b Model adjusted for race or ethnic group, parity (categorical), hypertensive disorders of pregnancy, placenta previa or accreta, sickle cell disease or bleeding disorder, previous cesarean delivery, and mode of delivery.
      Table 2Preterm birth and severe maternal morbidity rates stratified by vaccination and SARS-CoV-2 immunoglobulin G antibody status in the SARS-CoV-2 polymerase chain reaction positive group
      Gulersen. Preterm birth and severe maternal morbidity associated with SARS-CoV-2 infection during the Omicron wave. Am J Obstet Gynecol MFM 2022.
      OutcomeSARS-CoV-2 PCR positive
      Vaccinated (n = 313)Unvaccinated (n = 307)P value
      Preterm birth <37 wks29 (9.3)34 (11.1).5
      Severe maternal morbidity13 (4.2)18 (5.9).3
      SARS-CoV-2 IgG positive (n = 405)SARS-CoV-2 IgG negative (n = 92)
      Preterm birth <37 wks41 (10.1)14 (15.2).2
      Severe maternal morbidity19 (4.7)4 (4.3).6
      Vaccination status and SARS-CoV-2 IgG antibody testing missing for 11 (1.7%) and 134 (21.2%) patients, respectively. Am J Obstet Gynecol MFM 2022.
      Ig, immunoglobulin; PCR, polymerase chain reaction.

      CONCLUSION

      During the Omicron wave, SARS-CoV-2 infection in pregnancy was associated with an increased risk of PTB than noninfected cases. Although this risk was not altered by vaccination or SARS-CoV-2 antibody status in our subgroup analyses, these findings should be interpreted with caution owing to our sample size and low prevalence of outcomes, which may have limited the power to detect significant differences between groups. Although the association between SARS-CoV-2 infection and PTB has been well-characterized during the early part of the COVID-19 pandemic,
      • Blitz MJ
      • Gerber RP
      • Gulersen M
      • et al.
      Preterm birth among women with and without severe acute respiratory syndrome coronavirus 2 infection.
      the risk of PTB was also increased during the most recent Omicron wave. These findings confirm that SARS-CoV-2 infection in pregnancy is a risk factor for PTB despite evidence suggesting less virulence with emerging variants and the available interventions aimed at reducing progression to severe disease.
      • Iuliano AD
      • Brunkard JM
      • Boehmer TK
      • et al.
      Trends in disease severity and health care utilization during the early omicron variant period compared with previous SARS-CoV-2 high transmission periods – United States, December 2020–January 2022.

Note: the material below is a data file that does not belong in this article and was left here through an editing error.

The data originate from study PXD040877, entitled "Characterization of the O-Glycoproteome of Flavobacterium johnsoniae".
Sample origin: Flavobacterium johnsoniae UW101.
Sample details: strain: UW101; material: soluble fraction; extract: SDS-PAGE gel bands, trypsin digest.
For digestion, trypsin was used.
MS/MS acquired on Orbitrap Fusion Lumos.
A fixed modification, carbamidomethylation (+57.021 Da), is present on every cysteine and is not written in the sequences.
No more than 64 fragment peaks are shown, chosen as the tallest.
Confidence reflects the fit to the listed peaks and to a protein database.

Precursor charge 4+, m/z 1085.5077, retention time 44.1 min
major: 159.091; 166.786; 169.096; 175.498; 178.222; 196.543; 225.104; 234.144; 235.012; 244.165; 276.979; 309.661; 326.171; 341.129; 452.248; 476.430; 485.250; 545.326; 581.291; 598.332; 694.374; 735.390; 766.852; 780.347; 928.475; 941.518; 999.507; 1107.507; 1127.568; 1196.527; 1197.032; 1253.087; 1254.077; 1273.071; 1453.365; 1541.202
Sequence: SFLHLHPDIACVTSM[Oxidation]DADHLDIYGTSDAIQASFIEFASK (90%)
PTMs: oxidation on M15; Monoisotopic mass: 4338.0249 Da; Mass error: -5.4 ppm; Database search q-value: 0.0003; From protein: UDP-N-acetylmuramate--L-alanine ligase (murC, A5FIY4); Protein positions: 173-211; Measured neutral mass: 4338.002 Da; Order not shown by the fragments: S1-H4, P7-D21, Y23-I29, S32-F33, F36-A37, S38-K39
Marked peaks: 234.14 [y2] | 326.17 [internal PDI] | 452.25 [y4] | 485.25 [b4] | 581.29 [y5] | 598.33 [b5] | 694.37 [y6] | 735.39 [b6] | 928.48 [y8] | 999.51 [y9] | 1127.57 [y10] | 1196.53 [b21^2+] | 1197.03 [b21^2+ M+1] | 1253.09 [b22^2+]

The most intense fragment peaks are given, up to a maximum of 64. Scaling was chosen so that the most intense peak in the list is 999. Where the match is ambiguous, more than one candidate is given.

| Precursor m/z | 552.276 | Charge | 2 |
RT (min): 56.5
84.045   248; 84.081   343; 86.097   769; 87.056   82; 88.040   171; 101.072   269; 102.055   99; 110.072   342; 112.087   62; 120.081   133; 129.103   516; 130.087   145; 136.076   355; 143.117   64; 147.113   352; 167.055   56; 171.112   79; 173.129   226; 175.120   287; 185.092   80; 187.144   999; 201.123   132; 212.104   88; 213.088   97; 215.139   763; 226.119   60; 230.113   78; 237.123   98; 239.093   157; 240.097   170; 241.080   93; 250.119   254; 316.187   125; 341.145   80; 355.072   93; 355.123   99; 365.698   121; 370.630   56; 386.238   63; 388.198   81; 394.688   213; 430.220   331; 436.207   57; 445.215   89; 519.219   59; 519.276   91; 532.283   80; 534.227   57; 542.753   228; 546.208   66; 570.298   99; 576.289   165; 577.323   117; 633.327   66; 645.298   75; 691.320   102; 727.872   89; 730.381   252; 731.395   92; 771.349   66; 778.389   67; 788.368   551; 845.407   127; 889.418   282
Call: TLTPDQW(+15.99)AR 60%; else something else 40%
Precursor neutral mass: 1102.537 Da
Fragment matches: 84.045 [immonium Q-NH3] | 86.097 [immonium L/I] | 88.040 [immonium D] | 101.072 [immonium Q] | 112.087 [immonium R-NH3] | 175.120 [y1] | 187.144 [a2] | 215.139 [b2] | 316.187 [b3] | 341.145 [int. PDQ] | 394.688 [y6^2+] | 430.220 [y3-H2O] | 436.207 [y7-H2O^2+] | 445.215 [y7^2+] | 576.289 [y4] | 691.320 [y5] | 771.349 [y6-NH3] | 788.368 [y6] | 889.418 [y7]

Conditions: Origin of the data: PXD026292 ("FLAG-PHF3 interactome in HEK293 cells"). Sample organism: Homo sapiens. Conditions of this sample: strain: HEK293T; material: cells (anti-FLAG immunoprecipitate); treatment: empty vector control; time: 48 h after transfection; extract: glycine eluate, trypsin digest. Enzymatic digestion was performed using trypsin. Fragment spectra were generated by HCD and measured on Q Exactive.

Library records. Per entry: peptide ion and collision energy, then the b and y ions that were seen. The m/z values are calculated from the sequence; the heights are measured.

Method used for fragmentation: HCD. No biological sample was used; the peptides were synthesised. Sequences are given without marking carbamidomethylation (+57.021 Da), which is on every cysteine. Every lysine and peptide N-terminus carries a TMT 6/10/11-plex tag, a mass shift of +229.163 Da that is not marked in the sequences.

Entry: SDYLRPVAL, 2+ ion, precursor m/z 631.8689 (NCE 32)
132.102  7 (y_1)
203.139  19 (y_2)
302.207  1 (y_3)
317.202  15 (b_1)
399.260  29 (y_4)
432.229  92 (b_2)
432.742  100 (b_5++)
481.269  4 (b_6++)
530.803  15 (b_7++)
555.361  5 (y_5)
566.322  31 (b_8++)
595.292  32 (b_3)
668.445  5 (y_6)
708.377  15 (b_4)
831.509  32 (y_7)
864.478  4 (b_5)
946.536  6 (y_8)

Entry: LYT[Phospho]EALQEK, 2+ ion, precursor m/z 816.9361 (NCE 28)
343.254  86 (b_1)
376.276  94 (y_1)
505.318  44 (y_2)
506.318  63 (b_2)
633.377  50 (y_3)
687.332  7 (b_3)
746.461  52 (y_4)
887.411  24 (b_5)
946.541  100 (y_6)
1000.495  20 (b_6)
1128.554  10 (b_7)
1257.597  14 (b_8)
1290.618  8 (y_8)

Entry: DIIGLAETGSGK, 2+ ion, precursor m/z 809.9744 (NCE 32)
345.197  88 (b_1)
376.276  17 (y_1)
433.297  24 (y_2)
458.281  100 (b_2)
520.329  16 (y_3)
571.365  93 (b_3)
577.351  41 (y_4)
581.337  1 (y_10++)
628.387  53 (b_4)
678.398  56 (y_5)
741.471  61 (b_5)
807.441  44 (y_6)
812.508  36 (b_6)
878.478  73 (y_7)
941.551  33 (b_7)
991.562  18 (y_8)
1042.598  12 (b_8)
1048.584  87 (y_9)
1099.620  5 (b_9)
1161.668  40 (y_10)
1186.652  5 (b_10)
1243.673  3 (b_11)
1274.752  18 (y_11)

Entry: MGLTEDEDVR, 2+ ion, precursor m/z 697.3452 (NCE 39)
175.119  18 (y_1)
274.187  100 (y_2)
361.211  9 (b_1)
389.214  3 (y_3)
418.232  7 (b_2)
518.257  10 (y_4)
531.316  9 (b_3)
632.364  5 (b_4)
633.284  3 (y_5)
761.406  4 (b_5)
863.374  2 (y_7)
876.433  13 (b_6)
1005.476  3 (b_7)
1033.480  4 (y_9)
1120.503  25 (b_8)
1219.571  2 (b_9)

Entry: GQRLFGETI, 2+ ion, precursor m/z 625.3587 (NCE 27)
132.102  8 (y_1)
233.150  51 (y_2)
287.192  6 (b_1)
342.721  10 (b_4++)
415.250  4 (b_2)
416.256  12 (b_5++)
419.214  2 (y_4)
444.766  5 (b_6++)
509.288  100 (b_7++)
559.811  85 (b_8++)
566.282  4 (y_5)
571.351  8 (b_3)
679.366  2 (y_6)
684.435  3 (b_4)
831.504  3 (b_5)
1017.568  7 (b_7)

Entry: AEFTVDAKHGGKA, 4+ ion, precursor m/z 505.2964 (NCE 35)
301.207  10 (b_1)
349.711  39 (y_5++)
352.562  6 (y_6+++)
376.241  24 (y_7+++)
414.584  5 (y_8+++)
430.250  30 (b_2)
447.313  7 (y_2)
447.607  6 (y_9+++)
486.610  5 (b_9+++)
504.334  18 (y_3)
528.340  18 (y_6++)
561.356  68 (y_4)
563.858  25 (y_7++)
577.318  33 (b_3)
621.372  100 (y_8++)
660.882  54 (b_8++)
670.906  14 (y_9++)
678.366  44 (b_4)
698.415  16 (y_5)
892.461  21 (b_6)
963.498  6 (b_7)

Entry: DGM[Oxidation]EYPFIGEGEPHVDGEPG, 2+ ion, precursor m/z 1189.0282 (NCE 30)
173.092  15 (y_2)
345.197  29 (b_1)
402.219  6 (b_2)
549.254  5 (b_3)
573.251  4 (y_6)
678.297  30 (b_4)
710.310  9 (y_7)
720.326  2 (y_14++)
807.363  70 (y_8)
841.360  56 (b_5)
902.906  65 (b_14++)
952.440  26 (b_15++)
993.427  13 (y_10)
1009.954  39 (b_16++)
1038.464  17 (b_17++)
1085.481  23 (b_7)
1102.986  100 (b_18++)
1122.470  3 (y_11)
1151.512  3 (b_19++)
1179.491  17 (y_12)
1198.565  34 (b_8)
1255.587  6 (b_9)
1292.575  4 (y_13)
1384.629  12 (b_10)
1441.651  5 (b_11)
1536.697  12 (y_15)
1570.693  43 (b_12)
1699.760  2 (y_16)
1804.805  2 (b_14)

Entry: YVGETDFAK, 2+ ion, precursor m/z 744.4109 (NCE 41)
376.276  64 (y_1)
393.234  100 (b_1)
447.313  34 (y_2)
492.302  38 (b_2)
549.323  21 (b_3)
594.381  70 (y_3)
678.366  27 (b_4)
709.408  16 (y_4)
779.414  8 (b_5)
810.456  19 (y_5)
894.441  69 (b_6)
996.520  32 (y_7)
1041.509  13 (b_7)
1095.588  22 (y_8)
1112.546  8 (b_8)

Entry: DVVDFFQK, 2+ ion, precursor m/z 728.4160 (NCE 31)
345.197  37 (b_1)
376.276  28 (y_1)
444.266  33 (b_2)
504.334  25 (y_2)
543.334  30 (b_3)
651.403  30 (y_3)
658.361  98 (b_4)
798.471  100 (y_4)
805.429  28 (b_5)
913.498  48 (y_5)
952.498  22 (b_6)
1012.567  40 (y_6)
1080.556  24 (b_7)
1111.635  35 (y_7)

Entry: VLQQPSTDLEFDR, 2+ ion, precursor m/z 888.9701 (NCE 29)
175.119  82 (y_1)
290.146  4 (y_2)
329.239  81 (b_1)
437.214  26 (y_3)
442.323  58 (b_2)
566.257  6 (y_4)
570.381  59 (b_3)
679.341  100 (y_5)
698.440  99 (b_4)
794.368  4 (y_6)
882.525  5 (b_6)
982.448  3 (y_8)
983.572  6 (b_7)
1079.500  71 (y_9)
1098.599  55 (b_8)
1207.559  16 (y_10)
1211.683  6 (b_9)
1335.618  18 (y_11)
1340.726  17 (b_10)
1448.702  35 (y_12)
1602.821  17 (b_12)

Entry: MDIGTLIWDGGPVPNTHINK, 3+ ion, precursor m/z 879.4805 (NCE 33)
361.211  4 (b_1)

,
      • Adhikari EH
      • MacDonald L
      • SoRelle JA
      • Morse J
      • Pruszynski J
      • Spong CY.
      COVID-19 cases and disease severity in pregnancy and neonatal positivity associated with delta (B.1.617.2) and omicron (B.1.1.529) variant predominance.
      Our results are in contrast to earlier reports suggesting an increased risk of SMM associated with SARS-CoV-2 infection.
      • Gulersen M
      • Rochelson B
      • Shan W
      • Wetcher CS
      • Nimaroff BMJ.
      Severe maternal morbidity in pregnant patients with severe acute respiratory syndrome coronavirus 2 infection.
      Whether these findings are owing to the reported less virulence of the Omicron variant or higher rates of passive and active immunity via increasing vaccination among pregnant patients or past exposure requires further study. Of note, our finding that patients with SARS-CoV-2 infection during the Omicron wave had public insurance less commonly is in contrast to previous reports evaluating outcomes in our patient population earlier in the COVID-19 pandemic.
      • Gulersen M
      • Rochelson B
      • Shan W
      • Wetcher CS
      • Nimaroff BMJ.
      Severe maternal morbidity in pregnant patients with severe acute respiratory syndrome coronavirus 2 infection.
      This may have been owing to differences in patient behaviors among those who were and were not previously exposed to infection or related to altered risk of reinfection during the 2 study periods. Future research exploring the sociodemographic differences associated with infection throughout the pandemic should be considered.

      References

      1. NYC health. COVID-19: data, new variants. Available at: https://www1.nyc.gov/site/doh/covid/covid-19-data-variants.page. Accessed January 30, 2022.

      2. Centers for Disease Control and Prevention. Reproductive health, how does CDC identify severe maternal morbidity? Available at: https://www.cdc.gov/reproductivehealth/maternalinfanthealth/smm/severe-morbidity-ICD.htm. Accessed February 10, 2022.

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        • et al.
        Preterm birth among women with and without severe acute respiratory syndrome coronavirus 2 infection.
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        • Iuliano AD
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        Severe maternal morbidity in pregnant patients with severe acute respiratory syndrome coronavirus 2 infection.